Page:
Brent: Are there particular issues, just kind of like at a 30,000 feet level, that you as a individual voter that you are kind of looking at or thinking about as we come into this election season?

Dan: Yeah, I think there’s a lot of issues that are really important to I think someone like me and most, I think, evangelical Christians, Southern Baptist. I think the sanctity of human life is a big issue. And we’re in a post-Roe era, and we’ll talk about that I’m sure a little bit later. But that’s an issue that’s on folks’ mind. I think also things like religious liberty, not just here in the United States, which is very important, there’s a lot of religious liberty flashpoints that we’re concerned about, particularly higher education and other places with Title IX and other things, but also global religious freedom. I think also America’s place in the world, there’s a lot of threats around the world in terms of Russia, North Korea, Iran, China, and people are very nervous. And then also I think economic issues; evangelical Christians are also folks who care about economic issues and how those things resolve. And so I think those and more issues are things that folks like us are thinking about.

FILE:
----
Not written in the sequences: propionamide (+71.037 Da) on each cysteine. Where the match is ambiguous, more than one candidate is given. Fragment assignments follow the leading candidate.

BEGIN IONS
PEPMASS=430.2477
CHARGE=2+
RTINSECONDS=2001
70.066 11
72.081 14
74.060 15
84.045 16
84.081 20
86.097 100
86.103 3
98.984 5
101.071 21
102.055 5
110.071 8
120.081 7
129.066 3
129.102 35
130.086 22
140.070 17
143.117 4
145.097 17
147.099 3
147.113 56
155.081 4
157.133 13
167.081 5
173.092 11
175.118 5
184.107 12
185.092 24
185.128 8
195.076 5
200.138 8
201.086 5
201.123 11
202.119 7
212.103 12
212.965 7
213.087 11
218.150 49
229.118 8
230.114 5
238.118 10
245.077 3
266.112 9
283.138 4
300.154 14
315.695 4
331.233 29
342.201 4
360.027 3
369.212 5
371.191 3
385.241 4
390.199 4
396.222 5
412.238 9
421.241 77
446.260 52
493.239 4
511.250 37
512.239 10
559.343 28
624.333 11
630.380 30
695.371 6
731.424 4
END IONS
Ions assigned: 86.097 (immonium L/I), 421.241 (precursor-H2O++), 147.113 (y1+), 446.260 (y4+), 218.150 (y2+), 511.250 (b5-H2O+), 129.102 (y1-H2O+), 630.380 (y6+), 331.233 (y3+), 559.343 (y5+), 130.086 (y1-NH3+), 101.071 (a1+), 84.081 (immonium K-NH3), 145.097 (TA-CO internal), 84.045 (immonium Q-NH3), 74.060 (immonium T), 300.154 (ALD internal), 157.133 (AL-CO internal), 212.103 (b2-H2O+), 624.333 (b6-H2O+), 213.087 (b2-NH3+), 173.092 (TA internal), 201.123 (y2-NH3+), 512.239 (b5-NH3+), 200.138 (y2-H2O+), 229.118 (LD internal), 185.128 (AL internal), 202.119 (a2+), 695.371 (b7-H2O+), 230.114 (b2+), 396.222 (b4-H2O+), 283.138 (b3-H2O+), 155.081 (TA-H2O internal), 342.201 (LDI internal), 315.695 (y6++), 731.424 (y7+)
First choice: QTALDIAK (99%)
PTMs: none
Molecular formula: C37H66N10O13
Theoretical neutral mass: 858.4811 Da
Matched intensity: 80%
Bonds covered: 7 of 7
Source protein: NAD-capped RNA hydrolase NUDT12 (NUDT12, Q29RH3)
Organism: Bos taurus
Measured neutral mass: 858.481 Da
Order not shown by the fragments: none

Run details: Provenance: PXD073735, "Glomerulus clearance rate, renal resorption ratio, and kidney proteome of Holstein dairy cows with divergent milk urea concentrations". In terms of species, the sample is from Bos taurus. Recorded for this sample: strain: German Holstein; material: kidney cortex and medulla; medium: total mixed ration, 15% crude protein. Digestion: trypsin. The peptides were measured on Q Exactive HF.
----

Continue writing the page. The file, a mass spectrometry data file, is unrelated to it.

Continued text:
Brent: So we’ll get into some of those very individualized issues that I’m sure that many people in our audience are thinking through. So before you engage those issues, do you think that there are hallmarks for Christian political engagement? There’s certain things that we are striving for that maybe other voters aren’t necessarily animated by or have categories for? And if so, what might those be?

Dan: Yeah. In terms of, I think issues that are of genuine importance to, I would say evangelical Christians, Southern Baptist particularly, would definitely at the top of the list would be things like religious liberty. Can we protect our religious liberty here for the church to practice freely? I think we also care about the sanity of human life. We also care about the culture itself, where a lot of parents are nervous about the sort of march of the sexual revolution.—some of the LGBT ideology that is sort of making its way through schools and other places—and are rightly concerned about that impact on the culture on their children. And then also as we mentioned, American Christians care, not just about the United States, but we care about our brothers and sisters overseas who are suffering persecution. And the U.S. has historically been a force for good for that, an advocate for those who suffer under tyranny, particularly religious persecution.